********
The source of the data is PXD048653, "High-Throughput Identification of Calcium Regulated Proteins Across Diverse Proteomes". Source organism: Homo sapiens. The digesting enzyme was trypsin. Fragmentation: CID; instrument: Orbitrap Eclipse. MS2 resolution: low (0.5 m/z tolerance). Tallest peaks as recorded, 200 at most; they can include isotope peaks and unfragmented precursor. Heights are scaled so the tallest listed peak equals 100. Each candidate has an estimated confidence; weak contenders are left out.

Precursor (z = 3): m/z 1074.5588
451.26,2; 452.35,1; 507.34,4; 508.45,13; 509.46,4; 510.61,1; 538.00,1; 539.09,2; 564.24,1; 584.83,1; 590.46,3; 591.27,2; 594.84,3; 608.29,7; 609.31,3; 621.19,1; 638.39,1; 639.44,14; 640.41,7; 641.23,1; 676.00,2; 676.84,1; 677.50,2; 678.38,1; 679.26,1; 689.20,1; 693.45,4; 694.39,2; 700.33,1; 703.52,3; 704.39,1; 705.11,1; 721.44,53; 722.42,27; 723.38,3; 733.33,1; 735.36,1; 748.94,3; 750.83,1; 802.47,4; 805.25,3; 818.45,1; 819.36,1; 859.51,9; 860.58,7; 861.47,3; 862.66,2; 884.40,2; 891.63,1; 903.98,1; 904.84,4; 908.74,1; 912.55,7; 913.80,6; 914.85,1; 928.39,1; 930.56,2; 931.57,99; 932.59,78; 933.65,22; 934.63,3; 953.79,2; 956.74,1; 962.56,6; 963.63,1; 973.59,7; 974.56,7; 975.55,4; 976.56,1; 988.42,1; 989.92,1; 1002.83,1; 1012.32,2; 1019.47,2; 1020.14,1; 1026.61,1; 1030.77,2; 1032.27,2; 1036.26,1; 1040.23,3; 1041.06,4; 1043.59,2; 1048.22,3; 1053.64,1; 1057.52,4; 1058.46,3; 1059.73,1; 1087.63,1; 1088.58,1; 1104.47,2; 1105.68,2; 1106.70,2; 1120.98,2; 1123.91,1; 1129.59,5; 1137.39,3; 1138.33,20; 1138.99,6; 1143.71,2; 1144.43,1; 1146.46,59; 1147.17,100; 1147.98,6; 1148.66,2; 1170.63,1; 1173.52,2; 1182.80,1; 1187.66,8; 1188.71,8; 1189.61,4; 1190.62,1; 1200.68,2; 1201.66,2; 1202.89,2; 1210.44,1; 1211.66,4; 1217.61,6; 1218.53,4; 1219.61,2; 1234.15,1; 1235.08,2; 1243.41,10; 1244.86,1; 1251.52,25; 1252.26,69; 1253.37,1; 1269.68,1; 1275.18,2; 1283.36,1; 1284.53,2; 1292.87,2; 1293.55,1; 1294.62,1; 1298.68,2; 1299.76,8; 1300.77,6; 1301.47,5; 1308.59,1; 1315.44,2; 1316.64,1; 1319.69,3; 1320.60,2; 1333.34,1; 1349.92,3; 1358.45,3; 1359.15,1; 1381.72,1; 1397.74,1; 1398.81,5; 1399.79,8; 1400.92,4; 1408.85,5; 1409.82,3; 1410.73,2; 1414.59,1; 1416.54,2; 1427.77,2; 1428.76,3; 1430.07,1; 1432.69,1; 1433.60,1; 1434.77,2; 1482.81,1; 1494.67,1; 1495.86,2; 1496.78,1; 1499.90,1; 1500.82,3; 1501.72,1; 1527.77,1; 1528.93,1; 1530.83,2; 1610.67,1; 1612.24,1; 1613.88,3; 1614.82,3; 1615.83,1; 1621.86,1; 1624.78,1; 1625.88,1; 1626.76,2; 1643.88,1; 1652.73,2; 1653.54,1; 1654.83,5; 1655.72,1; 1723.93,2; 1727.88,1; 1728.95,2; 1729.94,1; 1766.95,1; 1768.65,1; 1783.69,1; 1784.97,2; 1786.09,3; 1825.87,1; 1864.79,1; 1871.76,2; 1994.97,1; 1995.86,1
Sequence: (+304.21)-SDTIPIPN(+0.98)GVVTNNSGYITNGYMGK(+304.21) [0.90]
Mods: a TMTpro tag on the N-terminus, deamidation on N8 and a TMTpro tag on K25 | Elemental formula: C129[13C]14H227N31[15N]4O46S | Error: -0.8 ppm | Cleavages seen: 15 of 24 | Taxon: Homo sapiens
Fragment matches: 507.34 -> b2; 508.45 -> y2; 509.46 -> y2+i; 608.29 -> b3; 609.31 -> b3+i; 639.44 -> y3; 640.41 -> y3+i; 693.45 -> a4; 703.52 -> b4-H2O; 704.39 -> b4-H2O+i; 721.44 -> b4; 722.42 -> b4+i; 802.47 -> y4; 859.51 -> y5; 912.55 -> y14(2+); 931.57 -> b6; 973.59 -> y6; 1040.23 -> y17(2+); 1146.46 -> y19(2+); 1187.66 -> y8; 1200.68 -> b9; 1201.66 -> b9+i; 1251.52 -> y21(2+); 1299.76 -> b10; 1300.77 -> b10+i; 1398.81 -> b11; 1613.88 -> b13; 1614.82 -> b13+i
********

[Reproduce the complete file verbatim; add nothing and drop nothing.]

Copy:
The source of the data is PXD048653, "High-Throughput Identification of Calcium Regulated Proteins Across Diverse Proteomes". Source organism: Homo sapiens. The digesting enzyme was trypsin. Fragmentation: CID; instrument: Orbitrap Eclipse. MS2 resolution: low (0.5 m/z tolerance). Tallest peaks as recorded, 200 at most; they can include isotope peaks and unfragmented precursor. Heights are scaled so the tallest listed peak equals 100. Each candidate has an estimated confidence; weak contenders are left out.

Precursor (z = 3): m/z 1074.5588
451.26,2; 452.35,1; 507.34,4; 508.45,13; 509.46,4; 510.61,1; 538.00,1; 539.09,2; 564.24,1; 584.83,1; 590.46,3; 591.27,2; 594.84,3; 608.29,7; 609.31,3; 621.19,1; 638.39,1; 639.44,14; 640.41,7; 641.23,1; 676.00,2; 676.84,1; 677.50,2; 678.38,1; 679.26,1; 689.20,1; 693.45,4; 694.39,2; 700.33,1; 703.52,3; 704.39,1; 705.11,1; 721.44,53; 722.42,27; 723.38,3; 733.33,1; 735.36,1; 748.94,3; 750.83,1; 802.47,4; 805.25,3; 818.45,1; 819.36,1; 859.51,9; 860.58,7; 861.47,3; 862.66,2; 884.40,2; 891.63,1; 903.98,1; 904.84,4; 908.74,1; 912.55,7; 913.80,6; 914.85,1; 928.39,1; 930.56,2; 931.57,99; 932.59,78; 933.65,22; 934.63,3; 953.79,2; 956.74,1; 962.56,6; 963.63,1; 973.59,7; 974.56,7; 975.55,4; 976.56,1; 988.42,1; 989.92,1; 1002.83,1; 1012.32,2; 1019.47,2; 1020.14,1; 1026.61,1; 1030.77,2; 1032.27,2; 1036.26,1; 1040.23,3; 1041.06,4; 1043.59,2; 1048.22,3; 1053.64,1; 1057.52,4; 1058.46,3; 1059.73,1; 1087.63,1; 1088.58,1; 1104.47,2; 1105.68,2; 1106.70,2; 1120.98,2; 1123.91,1; 1129.59,5; 1137.39,3; 1138.33,20; 1138.99,6; 1143.71,2; 1144.43,1; 1146.46,59; 1147.17,100; 1147.98,6; 1148.66,2; 1170.63,1; 1173.52,2; 1182.80,1; 1187.66,8; 1188.71,8; 1189.61,4; 1190.62,1; 1200.68,2; 1201.66,2; 1202.89,2; 1210.44,1; 1211.66,4; 1217.61,6; 1218.53,4; 1219.61,2; 1234.15,1; 1235.08,2; 1243.41,10; 1244.86,1; 1251.52,25; 1252.26,69; 1253.37,1; 1269.68,1; 1275.18,2; 1283.36,1; 1284.53,2; 1292.87,2; 1293.55,1; 1294.62,1; 1298.68,2; 1299.76,8; 1300.77,6; 1301.47,5; 1308.59,1; 1315.44,2; 1316.64,1; 1319.69,3; 1320.60,2; 1333.34,1; 1349.92,3; 1358.45,3; 1359.15,1; 1381.72,1; 1397.74,1; 1398.81,5; 1399.79,8; 1400.92,4; 1408.85,5; 1409.82,3; 1410.73,2; 1414.59,1; 1416.54,2; 1427.77,2; 1428.76,3; 1430.07,1; 1432.69,1; 1433.60,1; 1434.77,2; 1482.81,1; 1494.67,1; 1495.86,2; 1496.78,1; 1499.90,1; 1500.82,3; 1501.72,1; 1527.77,1; 1528.93,1; 1530.83,2; 1610.67,1; 1612.24,1; 1613.88,3; 1614.82,3; 1615.83,1; 1621.86,1; 1624.78,1; 1625.88,1; 1626.76,2; 1643.88,1; 1652.73,2; 1653.54,1; 1654.83,5; 1655.72,1; 1723.93,2; 1727.88,1; 1728.95,2; 1729.94,1; 1766.95,1; 1768.65,1; 1783.69,1; 1784.97,2; 1786.09,3; 1825.87,1; 1864.79,1; 1871.76,2; 1994.97,1; 1995.86,1
Sequence: (+304.21)-SDTIPIPN(+0.98)GVVTNNSGYITNGYMGK(+304.21) [0.90]
Mods: a TMTpro tag on the N-terminus, deamidation on N8 and a TMTpro tag on K25 | Elemental formula: C129[13C]14H227N31[15N]4O46S | Error: -0.8 ppm | Cleavages seen: 15 of 24 | Taxon: Homo sapiens
Fragment matches: 507.34 -> b2; 508.45 -> y2; 509.46 -> y2+i; 608.29 -> b3; 609.31 -> b3+i; 639.44 -> y3; 640.41 -> y3+i; 693.45 -> a4; 703.52 -> b4-H2O; 704.39 -> b4-H2O+i; 721.44 -> b4; 722.42 -> b4+i; 802.47 -> y4; 859.51 -> y5; 912.55 -> y14(2+); 931.57 -> b6; 973.59 -> y6; 1040.23 -> y17(2+); 1146.46 -> y19(2+); 1187.66 -> y8; 1200.68 -> b9; 1201.66 -> b9+i; 1251.52 -> y21(2+); 1299.76 -> b10; 1300.77 -> b10+i; 1398.81 -> b11; 1613.88 -> b13; 1614.82 -> b13+i